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Easy Science Activities for a Two-Year-Old Toddler

by Kelly O'Brien Ritchie, studioD
Two-year-old toddlers are natural scientists, asking questions and experimenting as they wonder about the world around them.

Two-year-old toddlers are natural scientists, asking questions and experimenting as they wonder about the world around them.

The world is a fascinating place for 2-year olds to explore. Everything they see, touch, smell, hear and taste is an exciting new discovery. Coming up with easy science activities for your budding scientist to take part in is not difficult if you let your child lead the way. From blowing bubbles to chasing rainbows, these ideas will have you experimenting and having fun while you learn together. Leave the boring, technical terms to textbooks.


Remember how much fun you had blowing bubbles as a kid? Secretly, don't you wish you still could? Not only is blowing bubbles in the backyard a lot of fun for a toddler, it is an activity that teaches physical science. You can perform this activity outside on a sunny day. You and your tot will have more fun knowing that it's okay to make a mess. Make a bubble solution by mixing 2 parts water with 1 part liquid dish detergent and a splash of liquid glycerin or corn syrup. You can buy some plastic bubble wands or use straws and funnels. Be creative with your little one and make your own wands by bending pipe cleaners into fun shapes.


This activity falls into the category of life science as your toddler learns about good hygiene habits and interacting with people. Pour some glitter onto your 2-year-old's hand. Make sure he does not get the glitter in his mouth. Or, use edible glitter as a safer option. Talk to your child about good germs and bad germs. Explain how good germs keep us healthy but bad germs can hurt us. Use simple, fun language that is easy to understand and keeps his attention. For example, "Bad germs are icky because they can make us sick." Shake hands with him so the glitter rubs onto your hand. Talk about how he can avoid bad germs by washing his hands often with warm water and soap. Show him how to do this as you both wash all of the glitter off your hands.


Nature walks are a relaxing way to show your toddler all the wonderful things nature has to offer us. In this activity, you and your child will learn about plants as part of life science. You can take her down a local trail, through the park, around the block, or stay in your own yard. Bring a bag or a container along with your so she can collect her favorite leaves to bring home and experiment with. She'll enjoy talking about the different types of trees and the leaves that grow on them. Be prepared to answer his questions and ask your own about your observations. Are all leaves the same? What makes them different? What color are they? How do they feel? What do trees need to grow healthy leaves? When you get home, your child can dip the leaves in paint and use them to print pictures, place a piece of paper over them and shade over it with crayons to create leaf pictures, or attach them to poster board and label each one with the tree's name for display.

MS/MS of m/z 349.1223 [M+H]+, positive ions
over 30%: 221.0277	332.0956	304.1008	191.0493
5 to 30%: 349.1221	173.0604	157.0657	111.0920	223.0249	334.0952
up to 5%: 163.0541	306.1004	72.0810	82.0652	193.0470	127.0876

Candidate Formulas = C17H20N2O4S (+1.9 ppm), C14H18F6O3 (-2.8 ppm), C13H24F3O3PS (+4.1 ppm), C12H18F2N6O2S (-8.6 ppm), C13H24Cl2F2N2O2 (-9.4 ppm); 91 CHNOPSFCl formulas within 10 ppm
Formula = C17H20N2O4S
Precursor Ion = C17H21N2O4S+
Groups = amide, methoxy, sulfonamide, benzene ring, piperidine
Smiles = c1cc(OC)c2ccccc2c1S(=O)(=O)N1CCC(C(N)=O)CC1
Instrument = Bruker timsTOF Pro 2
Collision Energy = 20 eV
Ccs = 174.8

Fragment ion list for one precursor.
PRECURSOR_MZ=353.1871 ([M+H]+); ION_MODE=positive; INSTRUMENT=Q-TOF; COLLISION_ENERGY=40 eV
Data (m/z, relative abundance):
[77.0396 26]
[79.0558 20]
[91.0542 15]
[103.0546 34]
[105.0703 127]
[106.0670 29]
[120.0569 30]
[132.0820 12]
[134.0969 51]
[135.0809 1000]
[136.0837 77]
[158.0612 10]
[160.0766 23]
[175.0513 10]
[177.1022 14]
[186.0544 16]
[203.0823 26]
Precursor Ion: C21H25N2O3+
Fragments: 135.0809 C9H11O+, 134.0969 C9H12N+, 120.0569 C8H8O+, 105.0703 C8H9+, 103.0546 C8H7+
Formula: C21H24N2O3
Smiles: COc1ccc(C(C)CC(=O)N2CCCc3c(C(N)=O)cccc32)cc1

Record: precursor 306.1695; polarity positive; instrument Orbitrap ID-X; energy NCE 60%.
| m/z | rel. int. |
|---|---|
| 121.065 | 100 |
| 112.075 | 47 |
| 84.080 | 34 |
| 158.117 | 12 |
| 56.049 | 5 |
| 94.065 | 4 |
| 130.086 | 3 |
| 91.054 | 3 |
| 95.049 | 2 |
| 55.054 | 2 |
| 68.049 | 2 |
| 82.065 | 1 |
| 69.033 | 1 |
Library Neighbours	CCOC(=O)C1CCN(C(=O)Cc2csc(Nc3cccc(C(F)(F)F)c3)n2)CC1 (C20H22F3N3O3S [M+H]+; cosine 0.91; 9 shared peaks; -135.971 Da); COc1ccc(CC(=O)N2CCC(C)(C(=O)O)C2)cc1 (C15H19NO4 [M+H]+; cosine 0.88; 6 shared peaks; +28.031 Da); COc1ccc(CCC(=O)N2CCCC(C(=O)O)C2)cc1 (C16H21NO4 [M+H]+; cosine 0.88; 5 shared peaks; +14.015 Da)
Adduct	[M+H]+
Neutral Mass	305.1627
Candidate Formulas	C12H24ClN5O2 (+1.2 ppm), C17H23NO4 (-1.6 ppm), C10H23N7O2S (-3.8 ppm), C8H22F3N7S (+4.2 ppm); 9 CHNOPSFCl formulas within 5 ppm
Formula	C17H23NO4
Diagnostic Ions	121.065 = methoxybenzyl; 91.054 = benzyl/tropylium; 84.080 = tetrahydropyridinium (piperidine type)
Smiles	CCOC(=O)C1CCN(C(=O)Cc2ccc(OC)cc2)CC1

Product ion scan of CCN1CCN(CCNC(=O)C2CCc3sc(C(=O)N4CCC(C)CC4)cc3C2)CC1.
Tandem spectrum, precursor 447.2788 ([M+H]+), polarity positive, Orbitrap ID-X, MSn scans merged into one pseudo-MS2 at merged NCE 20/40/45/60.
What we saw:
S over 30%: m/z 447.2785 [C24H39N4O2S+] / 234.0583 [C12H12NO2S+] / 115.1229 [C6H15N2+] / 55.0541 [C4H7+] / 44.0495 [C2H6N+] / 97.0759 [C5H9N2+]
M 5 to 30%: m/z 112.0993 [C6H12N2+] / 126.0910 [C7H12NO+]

Kids have been questioning the beauty and mystery of rainbows since the beginning of time. Your little tyke will be no exception in this activity. Nature leaves us all in awe, as we gawk at a gorgeous sunset or gaze out over the vast ocean. Discovering a rainbow is part of earth and sky science. If you are not lucky enough to catch a rainbow on a rainy day, you can make your own by holding a magnifying glass up to a window so that sunlight passes through it. Use a mirror to reflect the sunshine and ask your child to catch the rainbow as you turn it around the room. Choose crayons in rainbow colors and talk about them them as you draw pictures together. Explain that the colors of the rainbow make the shade white -- and that white is the actual color of sunlight. The concept of the light spectrum is a tad tricky for this age group, but it is good to discuss it anyway. Chances are your toddler might say, "No, sunlight is yellow." You can smile, and know that another time he'll understand this better. You can also look for the colors of the rainbow in the bubbles you blow together. Follow up this activity by reading a book about rainbows.

About the Author

Kelly O'Brien Ritchie has been a writer since 1998. She has contributed to the Lawrence House Centre for the Arts, Sarnia Historical Society and community newspapers. Ritchie managed her own business for eight years and studied corporate communications at Centennial College.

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